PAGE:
Job growth slows, rate cut expected
By Louise Egan
OTTAWA (Reuters) - Canadian job growth slowed in May to its weakest since December on a sharp drop in full-time employment, a sign of a cooling economy that may spur the Bank of Canada to cut interest rates again this month.
Statistics Canada reported on Friday the economy added 8,400 jobs in the month as employers hired 40,600 part-time workers and dropped 32,200 full-time staff -- the biggest loss of full-time jobs since June 2006.
The unemployment rate stayed unchanged at 6.1 percent.
The performance was slightly below the median forecast in a Reuters poll for 10,000 jobs and followed four months of stronger than expected gains. In December 2007, the economy shed 18,700 workers.
Economists were not surprised by the softening labor market but said the details of the report, including a rise in manufacturing jobs and strong wage growth, revealed pockets of strength.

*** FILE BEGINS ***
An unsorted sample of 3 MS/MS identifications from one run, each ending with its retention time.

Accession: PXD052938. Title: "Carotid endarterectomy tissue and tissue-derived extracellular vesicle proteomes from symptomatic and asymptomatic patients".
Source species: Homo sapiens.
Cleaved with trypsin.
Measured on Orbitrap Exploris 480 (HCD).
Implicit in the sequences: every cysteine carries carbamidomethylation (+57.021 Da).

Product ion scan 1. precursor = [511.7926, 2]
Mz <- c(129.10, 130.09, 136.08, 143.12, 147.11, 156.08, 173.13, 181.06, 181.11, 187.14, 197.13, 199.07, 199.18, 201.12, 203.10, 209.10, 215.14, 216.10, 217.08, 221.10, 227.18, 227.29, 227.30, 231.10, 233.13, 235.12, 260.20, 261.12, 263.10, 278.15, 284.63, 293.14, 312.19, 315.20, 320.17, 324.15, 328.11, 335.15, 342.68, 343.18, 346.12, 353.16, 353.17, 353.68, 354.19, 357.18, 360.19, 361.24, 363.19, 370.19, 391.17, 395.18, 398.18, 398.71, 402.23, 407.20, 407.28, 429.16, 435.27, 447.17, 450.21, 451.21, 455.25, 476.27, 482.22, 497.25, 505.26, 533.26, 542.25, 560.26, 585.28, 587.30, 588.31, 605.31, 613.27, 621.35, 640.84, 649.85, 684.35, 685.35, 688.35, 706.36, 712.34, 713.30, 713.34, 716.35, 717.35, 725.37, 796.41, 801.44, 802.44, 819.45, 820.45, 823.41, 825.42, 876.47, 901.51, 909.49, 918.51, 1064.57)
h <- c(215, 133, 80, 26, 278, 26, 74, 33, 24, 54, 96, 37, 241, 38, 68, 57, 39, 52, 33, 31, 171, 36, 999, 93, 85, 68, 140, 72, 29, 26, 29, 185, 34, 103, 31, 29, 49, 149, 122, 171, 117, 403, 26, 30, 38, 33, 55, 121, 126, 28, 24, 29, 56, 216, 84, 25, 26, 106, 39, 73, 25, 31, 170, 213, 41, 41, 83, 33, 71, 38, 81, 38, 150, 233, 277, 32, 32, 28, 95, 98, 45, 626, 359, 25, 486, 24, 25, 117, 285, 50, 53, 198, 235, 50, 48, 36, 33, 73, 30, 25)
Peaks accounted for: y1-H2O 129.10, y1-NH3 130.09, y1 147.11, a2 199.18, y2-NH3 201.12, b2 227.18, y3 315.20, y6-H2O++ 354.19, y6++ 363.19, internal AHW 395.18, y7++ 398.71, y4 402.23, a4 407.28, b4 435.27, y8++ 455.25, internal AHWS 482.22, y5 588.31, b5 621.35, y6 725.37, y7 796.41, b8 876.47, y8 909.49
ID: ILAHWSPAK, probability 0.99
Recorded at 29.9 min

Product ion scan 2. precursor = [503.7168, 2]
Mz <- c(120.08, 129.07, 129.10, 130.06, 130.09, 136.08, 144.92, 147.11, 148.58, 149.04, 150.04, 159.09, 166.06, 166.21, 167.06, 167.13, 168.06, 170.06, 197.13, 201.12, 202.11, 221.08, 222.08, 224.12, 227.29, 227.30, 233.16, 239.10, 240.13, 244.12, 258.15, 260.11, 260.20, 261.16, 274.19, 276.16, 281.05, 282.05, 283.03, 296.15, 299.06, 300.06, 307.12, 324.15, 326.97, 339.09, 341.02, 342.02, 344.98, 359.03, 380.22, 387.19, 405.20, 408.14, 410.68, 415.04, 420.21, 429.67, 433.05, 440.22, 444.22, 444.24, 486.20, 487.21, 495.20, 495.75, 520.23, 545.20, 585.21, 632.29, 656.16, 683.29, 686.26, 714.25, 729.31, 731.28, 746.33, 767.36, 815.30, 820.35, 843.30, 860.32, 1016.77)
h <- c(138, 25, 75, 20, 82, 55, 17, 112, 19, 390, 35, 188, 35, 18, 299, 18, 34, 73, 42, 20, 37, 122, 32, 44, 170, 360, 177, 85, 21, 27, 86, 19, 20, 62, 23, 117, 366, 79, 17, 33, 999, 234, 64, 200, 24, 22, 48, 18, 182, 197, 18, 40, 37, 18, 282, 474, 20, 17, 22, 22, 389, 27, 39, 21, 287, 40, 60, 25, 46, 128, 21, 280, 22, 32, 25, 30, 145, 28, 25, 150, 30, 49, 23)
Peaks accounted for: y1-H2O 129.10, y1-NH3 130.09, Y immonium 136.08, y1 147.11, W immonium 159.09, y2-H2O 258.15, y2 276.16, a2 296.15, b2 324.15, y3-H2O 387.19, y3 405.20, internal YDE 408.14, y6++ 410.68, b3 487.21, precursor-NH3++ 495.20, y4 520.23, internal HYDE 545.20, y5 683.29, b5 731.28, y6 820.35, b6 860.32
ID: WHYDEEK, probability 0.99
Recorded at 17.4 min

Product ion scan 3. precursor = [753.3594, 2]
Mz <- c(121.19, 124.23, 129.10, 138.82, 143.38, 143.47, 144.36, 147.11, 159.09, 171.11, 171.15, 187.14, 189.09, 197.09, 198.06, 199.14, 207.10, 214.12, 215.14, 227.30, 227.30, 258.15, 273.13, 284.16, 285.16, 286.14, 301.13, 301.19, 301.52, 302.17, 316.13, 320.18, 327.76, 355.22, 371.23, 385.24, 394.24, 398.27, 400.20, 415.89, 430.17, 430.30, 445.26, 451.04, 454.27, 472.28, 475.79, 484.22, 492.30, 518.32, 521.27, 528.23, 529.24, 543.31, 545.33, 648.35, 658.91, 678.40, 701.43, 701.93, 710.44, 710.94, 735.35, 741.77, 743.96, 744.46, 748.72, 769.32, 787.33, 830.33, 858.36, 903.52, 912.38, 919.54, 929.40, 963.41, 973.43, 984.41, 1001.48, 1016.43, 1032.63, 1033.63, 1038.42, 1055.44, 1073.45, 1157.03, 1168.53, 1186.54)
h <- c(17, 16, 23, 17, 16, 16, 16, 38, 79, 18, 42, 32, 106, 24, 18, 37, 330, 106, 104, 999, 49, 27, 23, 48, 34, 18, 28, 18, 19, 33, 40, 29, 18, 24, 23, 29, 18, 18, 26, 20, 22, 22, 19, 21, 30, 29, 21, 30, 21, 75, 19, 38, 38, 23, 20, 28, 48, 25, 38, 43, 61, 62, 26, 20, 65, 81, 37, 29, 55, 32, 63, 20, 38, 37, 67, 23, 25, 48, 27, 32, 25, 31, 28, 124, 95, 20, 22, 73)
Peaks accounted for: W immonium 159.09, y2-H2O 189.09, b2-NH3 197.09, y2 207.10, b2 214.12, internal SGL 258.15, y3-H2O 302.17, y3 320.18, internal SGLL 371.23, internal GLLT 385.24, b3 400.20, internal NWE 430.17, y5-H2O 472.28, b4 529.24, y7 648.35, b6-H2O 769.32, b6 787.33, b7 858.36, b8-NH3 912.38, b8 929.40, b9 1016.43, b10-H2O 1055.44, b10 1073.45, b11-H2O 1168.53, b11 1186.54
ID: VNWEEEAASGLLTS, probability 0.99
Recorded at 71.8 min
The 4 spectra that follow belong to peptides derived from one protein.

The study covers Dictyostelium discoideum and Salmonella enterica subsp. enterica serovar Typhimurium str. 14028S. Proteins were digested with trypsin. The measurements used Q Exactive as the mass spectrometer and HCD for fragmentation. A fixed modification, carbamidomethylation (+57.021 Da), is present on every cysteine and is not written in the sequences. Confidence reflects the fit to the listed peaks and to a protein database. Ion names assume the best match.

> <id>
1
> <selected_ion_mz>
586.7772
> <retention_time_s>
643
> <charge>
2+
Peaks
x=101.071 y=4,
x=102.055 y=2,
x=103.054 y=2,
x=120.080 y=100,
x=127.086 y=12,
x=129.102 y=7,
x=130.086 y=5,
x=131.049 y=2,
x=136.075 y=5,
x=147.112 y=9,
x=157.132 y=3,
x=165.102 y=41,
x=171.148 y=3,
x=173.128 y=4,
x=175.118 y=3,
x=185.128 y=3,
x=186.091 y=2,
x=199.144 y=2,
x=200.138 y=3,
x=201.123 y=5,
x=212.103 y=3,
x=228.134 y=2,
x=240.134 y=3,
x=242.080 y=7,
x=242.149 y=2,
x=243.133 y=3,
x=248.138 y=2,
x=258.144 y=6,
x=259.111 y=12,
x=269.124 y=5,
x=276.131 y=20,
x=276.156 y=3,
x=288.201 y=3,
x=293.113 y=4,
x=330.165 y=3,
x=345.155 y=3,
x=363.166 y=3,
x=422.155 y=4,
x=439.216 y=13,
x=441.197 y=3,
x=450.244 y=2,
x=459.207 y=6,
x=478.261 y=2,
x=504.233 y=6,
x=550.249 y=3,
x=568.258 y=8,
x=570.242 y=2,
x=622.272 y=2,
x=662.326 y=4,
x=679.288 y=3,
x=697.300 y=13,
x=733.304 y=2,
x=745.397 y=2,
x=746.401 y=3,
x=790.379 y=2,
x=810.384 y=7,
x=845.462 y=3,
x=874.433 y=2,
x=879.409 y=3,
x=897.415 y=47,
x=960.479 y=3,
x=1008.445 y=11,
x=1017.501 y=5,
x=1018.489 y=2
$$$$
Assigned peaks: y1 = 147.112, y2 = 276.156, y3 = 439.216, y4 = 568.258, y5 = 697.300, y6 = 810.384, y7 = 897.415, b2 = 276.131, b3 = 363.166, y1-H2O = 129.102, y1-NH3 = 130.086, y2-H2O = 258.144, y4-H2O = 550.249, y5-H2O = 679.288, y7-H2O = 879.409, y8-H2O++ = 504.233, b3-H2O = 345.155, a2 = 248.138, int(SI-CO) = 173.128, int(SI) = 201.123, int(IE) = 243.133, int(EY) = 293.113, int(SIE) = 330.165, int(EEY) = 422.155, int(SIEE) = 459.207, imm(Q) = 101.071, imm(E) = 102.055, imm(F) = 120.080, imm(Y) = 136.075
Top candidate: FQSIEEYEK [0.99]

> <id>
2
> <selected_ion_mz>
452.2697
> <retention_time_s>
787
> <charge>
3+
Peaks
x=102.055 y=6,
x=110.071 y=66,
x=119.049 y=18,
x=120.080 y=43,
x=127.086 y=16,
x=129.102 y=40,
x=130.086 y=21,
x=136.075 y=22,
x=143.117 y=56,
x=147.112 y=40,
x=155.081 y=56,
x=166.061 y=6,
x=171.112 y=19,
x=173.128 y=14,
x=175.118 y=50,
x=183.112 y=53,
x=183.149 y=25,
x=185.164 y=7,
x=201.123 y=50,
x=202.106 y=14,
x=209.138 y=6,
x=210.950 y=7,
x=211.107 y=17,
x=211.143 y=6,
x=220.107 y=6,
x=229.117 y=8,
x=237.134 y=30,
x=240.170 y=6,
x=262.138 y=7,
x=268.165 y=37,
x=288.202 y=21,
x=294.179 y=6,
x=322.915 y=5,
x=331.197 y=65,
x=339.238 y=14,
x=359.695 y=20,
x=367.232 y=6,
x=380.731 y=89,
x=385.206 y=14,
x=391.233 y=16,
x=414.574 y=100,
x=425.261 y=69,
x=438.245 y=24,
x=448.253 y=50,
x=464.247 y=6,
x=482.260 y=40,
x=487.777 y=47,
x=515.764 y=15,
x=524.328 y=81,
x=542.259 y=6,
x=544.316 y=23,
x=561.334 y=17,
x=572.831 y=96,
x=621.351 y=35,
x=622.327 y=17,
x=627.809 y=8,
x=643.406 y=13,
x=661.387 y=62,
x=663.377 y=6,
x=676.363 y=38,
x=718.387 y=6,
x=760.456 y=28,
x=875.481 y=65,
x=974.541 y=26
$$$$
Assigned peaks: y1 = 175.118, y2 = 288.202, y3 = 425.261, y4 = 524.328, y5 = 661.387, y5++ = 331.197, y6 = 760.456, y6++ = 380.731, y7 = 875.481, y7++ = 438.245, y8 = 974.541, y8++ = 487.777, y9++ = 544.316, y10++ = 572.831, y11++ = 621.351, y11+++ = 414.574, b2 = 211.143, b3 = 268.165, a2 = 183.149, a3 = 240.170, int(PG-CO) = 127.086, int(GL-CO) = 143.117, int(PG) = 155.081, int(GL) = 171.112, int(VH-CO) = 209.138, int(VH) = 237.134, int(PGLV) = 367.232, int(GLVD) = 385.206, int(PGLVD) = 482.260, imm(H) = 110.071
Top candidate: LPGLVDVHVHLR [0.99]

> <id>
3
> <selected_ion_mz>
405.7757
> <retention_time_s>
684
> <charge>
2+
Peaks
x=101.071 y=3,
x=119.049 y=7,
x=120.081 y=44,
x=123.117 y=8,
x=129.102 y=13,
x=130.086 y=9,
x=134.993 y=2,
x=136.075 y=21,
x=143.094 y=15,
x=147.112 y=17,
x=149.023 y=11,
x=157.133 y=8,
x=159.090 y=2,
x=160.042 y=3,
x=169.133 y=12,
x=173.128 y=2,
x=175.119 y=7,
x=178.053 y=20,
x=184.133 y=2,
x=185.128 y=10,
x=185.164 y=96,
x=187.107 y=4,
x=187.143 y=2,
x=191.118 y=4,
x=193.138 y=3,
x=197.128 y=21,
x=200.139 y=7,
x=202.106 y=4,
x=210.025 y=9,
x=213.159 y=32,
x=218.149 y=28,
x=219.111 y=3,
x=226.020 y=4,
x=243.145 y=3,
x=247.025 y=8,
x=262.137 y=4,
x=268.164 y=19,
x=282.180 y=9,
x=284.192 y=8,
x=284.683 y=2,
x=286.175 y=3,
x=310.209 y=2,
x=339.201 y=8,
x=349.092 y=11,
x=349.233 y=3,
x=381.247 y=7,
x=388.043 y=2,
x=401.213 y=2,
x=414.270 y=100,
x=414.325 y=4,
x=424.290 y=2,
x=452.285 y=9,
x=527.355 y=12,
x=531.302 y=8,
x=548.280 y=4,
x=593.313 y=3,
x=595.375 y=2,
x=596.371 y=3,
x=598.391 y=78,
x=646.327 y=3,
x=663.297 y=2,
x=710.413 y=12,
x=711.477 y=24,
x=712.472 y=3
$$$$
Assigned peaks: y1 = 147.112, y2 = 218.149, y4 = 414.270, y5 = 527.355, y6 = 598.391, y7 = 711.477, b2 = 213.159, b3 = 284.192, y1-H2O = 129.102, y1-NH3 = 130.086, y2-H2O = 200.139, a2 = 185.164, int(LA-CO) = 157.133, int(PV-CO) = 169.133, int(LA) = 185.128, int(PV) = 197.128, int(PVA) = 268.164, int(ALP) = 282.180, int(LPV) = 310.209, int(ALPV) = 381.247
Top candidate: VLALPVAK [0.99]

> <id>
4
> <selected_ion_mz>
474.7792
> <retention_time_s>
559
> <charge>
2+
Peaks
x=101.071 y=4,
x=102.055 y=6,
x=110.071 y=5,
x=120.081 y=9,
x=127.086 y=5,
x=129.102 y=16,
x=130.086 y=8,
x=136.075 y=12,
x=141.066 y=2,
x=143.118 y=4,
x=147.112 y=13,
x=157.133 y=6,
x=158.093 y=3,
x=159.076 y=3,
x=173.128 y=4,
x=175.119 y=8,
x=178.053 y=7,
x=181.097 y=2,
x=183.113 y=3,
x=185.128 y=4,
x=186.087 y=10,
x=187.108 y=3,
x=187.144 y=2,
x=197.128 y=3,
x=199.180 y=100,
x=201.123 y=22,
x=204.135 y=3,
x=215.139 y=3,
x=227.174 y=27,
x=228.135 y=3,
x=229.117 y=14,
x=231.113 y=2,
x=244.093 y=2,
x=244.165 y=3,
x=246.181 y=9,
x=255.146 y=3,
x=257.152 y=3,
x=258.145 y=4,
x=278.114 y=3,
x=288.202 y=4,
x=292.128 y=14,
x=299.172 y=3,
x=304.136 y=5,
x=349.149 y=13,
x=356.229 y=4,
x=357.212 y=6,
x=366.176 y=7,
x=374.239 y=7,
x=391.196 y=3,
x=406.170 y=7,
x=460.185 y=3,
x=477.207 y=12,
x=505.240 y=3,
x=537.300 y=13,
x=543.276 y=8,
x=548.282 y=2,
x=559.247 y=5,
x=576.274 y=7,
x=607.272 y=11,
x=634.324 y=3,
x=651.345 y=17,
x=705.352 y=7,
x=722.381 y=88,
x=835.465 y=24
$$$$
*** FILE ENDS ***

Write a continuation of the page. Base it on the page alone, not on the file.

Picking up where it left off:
"It has a bit of an 'Alice in Wonderland' feel to it. Beyond the headline job numbers and the unemployment rate staying steady, almost every other aspect of the report was surprising," said Doug Porter, deputy chief economist at BMO Capital Markets.
Eric Lascelles, chief economist and rates strategist at TD Securities, called the report a "head spinner," full of contradictory signs, but said the bottom line pointed to at least one more quarter-point cut in the Bank of Canada's lending rate.
"In the end, I think the implications for the Bank of Canada are largely as the headline suggests, which is the labor market is softening. You can justify a 25 basis point cut off of this," he said. Continued...